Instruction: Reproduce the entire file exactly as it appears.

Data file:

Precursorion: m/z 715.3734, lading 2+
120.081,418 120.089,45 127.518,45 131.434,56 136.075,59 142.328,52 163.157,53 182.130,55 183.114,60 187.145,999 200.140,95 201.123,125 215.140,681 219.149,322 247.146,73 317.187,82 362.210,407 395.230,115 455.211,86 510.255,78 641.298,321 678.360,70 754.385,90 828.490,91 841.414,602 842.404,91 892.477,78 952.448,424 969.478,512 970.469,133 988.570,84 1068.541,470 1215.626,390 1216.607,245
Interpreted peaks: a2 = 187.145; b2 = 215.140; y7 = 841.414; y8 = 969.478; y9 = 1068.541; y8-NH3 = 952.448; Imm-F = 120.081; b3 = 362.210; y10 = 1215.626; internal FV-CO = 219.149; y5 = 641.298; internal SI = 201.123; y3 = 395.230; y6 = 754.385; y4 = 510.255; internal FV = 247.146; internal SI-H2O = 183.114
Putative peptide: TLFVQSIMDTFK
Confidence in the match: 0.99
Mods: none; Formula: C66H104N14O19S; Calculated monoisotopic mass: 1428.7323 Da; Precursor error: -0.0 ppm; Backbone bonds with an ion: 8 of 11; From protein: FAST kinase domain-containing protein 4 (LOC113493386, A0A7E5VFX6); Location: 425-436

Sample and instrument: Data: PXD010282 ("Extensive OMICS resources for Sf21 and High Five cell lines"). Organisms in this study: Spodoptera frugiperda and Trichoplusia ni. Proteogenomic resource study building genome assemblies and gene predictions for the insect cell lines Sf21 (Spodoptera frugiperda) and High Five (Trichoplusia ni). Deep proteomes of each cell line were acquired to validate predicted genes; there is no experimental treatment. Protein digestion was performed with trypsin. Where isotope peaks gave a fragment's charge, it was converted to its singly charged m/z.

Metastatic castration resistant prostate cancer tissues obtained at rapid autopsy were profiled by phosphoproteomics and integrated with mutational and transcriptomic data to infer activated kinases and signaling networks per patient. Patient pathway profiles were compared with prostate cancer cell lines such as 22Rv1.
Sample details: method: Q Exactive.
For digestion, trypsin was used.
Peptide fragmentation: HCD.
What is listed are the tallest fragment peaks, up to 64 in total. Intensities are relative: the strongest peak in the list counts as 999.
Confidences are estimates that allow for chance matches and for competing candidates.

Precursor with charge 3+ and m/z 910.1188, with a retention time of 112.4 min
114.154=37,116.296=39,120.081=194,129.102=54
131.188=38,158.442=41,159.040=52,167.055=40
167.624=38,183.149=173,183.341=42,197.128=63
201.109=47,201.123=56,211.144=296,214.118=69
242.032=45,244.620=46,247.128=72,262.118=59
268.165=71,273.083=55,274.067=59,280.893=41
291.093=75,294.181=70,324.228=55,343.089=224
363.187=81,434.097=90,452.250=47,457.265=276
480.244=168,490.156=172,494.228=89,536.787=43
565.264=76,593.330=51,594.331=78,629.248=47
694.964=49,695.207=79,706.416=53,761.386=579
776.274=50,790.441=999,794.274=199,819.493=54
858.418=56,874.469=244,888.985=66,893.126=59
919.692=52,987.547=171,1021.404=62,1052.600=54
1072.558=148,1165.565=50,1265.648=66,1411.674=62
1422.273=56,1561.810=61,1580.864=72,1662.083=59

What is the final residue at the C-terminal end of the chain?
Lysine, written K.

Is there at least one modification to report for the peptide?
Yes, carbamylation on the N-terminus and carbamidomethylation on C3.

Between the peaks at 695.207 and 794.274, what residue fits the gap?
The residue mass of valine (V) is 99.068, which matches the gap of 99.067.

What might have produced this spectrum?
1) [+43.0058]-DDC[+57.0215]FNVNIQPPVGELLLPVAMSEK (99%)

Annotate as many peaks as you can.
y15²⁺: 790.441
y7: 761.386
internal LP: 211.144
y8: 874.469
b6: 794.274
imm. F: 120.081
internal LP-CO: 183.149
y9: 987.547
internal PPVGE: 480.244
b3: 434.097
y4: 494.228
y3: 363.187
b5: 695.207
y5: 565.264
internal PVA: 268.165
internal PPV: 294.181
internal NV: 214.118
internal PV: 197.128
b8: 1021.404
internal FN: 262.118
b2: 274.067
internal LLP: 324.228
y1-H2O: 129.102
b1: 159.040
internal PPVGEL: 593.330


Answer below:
Precursorion: m/z 715.3734, lading 2+
120.081,418 120.089,45 127.518,45 131.434,56 136.075,59 142.328,52 163.157,53 182.130,55 183.114,60 187.145,999 200.140,95 201.123,125 215.140,681 219.149,322 247.146,73 317.187,82 362.210,407 395.230,115 455.211,86 510.255,78 641.298,321 678.360,70 754.385,90 828.490,91 841.414,602 842.404,91 892.477,78 952.448,424 969.478,512 970.469,133 988.570,84 1068.541,470 1215.626,390 1216.607,245
Interpreted peaks: a2 = 187.145; b2 = 215.140; y7 = 841.414; y8 = 969.478; y9 = 1068.541; y8-NH3 = 952.448; Imm-F = 120.081; b3 = 362.210; y10 = 1215.626; internal FV-CO = 219.149; y5 = 641.298; internal SI = 201.123; y3 = 395.230; y6 = 754.385; y4 = 510.255; internal FV = 247.146; internal SI-H2O = 183.114
Putative peptide: TLFVQSIMDTFK
Confidence in the match: 0.99
Mods: none; Formula: C66H104N14O19S; Calculated monoisotopic mass: 1428.7323 Da; Precursor error: -0.0 ppm; Backbone bonds with an ion: 8 of 11; From protein: FAST kinase domain-containing protein 4 (LOC113493386, A0A7E5VFX6); Location: 425-436

Sample and instrument: Data: PXD010282 ("Extensive OMICS resources for Sf21 and High Five cell lines"). Organisms in this study: Spodoptera frugiperda and Trichoplusia ni. Proteogenomic resource study building genome assemblies and gene predictions for the insect cell lines Sf21 (Spodoptera frugiperda) and High Five (Trichoplusia ni). Deep proteomes of each cell line were acquired to validate predicted genes; there is no experimental treatment. Protein digestion was performed with trypsin. Where isotope peaks gave a fragment's charge, it was converted to its singly charged m/z.

Metastatic castration resistant prostate cancer tissues obtained at rapid autopsy were profiled by phosphoproteomics and integrated with mutational and transcriptomic data to infer activated kinases and signaling networks per patient. Patient pathway profiles were compared with prostate cancer cell lines such as 22Rv1.
Sample details: method: Q Exactive.
For digestion, trypsin was used.
Peptide fragmentation: HCD.
What is listed are the tallest fragment peaks, up to 64 in total. Intensities are relative: the strongest peak in the list counts as 999.
Confidences are estimates that allow for chance matches and for competing candidates.

Precursor with charge 3+ and m/z 910.1188, with a retention time of 112.4 min
114.154=37,116.296=39,120.081=194,129.102=54
131.188=38,158.442=41,159.040=52,167.055=40
167.624=38,183.149=173,183.341=42,197.128=63
201.109=47,201.123=56,211.144=296,214.118=69
242.032=45,244.620=46,247.128=72,262.118=59
268.165=71,273.083=55,274.067=59,280.893=41
291.093=75,294.181=70,324.228=55,343.089=224
363.187=81,434.097=90,452.250=47,457.265=276
480.244=168,490.156=172,494.228=89,536.787=43
565.264=76,593.330=51,594.331=78,629.248=47
694.964=49,695.207=79,706.416=53,761.386=579
776.274=50,790.441=999,794.274=199,819.493=54
858.418=56,874.469=244,888.985=66,893.126=59
919.692=52,987.547=171,1021.404=62,1052.600=54
1072.558=148,1165.565=50,1265.648=66,1411.674=62
1422.273=56,1561.810=61,1580.864=72,1662.083=59

What is the final residue at the C-terminal end of the chain?
Lysine, written K.

Is there at least one modification to report for the peptide?
Yes, carbamylation on the N-terminus and carbamidomethylation on C3.

Between the peaks at 695.207 and 794.274, what residue fits the gap?
The residue mass of valine (V) is 99.068, which matches the gap of 99.067.

What might have produced this spectrum?
1) [+43.0058]-DDC[+57.0215]FNVNIQPPVGELLLPVAMSEK (99%)

Annotate as many peaks as you can.
y15²⁺: 790.441
y7: 761.386
internal LP: 211.144
y8: 874.469
b6: 794.274
imm. F: 120.081
internal LP-CO: 183.149
y9: 987.547
internal PPVGE: 480.244
b3: 434.097
y4: 494.228
y3: 363.187
b5: 695.207
y5: 565.264
internal PVA: 268.165
internal PPV: 294.181
internal NV: 214.118
internal PV: 197.128
b8: 1021.404
internal FN: 262.118
b2: 274.067
internal LLP: 324.228
y1-H2O: 129.102
b1: 159.040
internal PPVGEL: 593.330